I’ve received so many questions about Matched Betting via Instagram, and in real life, with people wanting to know if it’s too good to be true, or what the catch is. The general consensus is that most people are interested to try it but find it too daunting to begin, or nerve-wracking once they start.
Ten days after starting, my profit is at the £300 mark, and I’ve put in about twelve hours of work. The ‘work’ element involves creating accounts, finding bets, using the tool on Profit Accumulator to work out odds, pricing etc. I also find that it’s hard to keep track of all of the activity so I’ve logged everything on a spreadsheet which I update as I go.
To me, this isn’t a bad way to make a side income, considering I’m sitting at home, picking the hours I’m doing it, usually with my dog at my side, a cup of tea and the TV on. Actually, this is the dream!
With regards to the risk element, there isn’t one, as long as you’ve correctly entered all of the information needed to place your back and lay bets. The reason there is no risk is that you are always putting on two bets; one bet to ‘back’ (e.g. Liverpool FC to win) and one to ‘lay’ (e.g. Liverpool FC not to win). Therefore, you cover all outcomes.
Now, the most asked question I’ve had is- do I need to use my own money to start? You do need a pot of money to get started, but this can be about £50 in the beginning. You will get this back when your bet settles, along with any applicable profit, by withdrawing your account funds from the betting site. In some instances, the money has went back into my account within a few hours, and on other occasions, its taken a few days. What I would recommend, if you have reservations with stumping up any more cash than this, is using your profit to re-invest in further bets. See your profit, for a while at least, as part of your pot. When it gets large enough, you can withdraw some of it and still have enough in your pot for further bets.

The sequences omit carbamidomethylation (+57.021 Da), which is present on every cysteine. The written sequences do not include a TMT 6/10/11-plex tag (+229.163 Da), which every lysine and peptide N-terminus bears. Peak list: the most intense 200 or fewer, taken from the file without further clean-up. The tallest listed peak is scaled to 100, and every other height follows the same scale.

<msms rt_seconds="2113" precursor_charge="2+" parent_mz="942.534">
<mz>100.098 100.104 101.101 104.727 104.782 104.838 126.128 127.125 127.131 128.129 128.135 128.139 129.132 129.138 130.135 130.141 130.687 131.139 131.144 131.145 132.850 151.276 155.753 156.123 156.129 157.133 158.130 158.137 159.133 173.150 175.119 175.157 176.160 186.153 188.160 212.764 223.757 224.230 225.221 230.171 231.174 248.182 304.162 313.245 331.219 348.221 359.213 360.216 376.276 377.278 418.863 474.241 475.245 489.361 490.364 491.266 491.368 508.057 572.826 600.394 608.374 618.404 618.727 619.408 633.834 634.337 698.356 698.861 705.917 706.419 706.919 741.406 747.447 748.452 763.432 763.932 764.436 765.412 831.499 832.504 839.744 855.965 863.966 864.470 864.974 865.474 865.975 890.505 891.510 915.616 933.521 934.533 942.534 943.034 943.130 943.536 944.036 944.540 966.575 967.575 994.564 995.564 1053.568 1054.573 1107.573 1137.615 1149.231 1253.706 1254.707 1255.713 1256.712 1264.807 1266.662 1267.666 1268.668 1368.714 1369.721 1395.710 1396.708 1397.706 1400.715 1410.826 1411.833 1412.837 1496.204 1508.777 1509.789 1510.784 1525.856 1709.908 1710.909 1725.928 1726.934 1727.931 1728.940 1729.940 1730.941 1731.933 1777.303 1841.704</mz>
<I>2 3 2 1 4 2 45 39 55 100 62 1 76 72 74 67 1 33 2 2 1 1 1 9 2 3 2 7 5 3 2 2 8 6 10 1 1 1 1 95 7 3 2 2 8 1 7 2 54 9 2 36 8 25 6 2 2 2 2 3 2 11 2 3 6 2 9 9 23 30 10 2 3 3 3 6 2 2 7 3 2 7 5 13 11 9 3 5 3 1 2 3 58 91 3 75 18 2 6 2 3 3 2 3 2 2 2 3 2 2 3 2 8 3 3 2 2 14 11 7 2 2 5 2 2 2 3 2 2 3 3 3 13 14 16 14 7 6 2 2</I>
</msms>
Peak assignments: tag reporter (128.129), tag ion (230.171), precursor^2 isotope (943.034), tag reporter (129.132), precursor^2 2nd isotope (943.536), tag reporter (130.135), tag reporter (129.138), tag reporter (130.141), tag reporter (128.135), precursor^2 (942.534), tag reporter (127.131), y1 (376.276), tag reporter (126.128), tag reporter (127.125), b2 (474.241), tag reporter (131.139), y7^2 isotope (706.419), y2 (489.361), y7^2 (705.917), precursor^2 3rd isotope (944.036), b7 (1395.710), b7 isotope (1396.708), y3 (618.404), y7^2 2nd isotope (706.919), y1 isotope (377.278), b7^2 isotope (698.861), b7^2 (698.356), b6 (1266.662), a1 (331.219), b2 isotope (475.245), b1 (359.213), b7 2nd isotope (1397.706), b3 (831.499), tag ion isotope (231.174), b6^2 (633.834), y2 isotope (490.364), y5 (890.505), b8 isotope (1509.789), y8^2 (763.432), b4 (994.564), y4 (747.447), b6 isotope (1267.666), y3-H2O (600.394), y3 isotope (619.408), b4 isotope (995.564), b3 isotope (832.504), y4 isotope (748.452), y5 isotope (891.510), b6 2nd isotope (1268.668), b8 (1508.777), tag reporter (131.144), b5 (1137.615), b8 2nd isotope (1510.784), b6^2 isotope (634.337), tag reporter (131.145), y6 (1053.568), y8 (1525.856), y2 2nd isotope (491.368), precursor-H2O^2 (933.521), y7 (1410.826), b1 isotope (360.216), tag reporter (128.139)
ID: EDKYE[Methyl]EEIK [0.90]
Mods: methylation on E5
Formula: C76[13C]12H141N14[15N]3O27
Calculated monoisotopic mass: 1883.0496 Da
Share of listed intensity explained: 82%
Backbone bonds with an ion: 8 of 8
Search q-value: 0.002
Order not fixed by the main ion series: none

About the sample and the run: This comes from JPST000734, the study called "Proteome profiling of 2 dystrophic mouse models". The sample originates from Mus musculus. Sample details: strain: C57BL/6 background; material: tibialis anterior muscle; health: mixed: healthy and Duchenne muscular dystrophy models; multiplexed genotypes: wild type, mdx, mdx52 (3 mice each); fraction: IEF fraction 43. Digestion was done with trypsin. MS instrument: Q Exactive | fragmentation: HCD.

When placing your bets, its quite easy to get lost with how much you’ve transferred where, and in my case, what you’ve actually bet on. I have zero interest in the events I bet on so I tend to forget what I’m waiting on to finish before I can cash out. What I have done, as I touched on earlier, it created a tab on my budget spreadsheet where I keep all of the details. On this, I log every transaction, including where each transfer has went, and how much I’ve withdrawn, the profit on each bet, and my current outstanding bets. This is certainly an optional thing but definitely beneficial if you want to keep track of where you are at.
Finally, another thing I have been asked a lot- is the subscription to Profit Accumulator worth the money?
In my opinion, considering I’ve made my money back nearly twenty times over within ten days, it’s definitely worth it! By the time I paid for the first month, I had already made a profit from their free trial of about £40, so I paid for it out of this money. From there, I was able to access a list of about 90 offers to make my way through. Each offer has a link to their forum where you can discuss any issues you are having, and most have a video that talks you through the bet from start to finish. I am only on the 15th offer at the minute, so there is probably about £1.5k worth of profit to go! If you are interested in taking a look at the free trial, or signing up, you can do so here.
Anyway, I hope this helps you and good luck if you are starting out!
[…] If you’ve been following me on Instagram, you might have noticed I’ve learned the art of matched betting during February, and I think my total now stands at about £300 profit, which is great considering I was really only doing it for about ten days of the month for between an hour and two per day. If you want some more information on this, you can find some initial details here and how I found the first ten days here. […]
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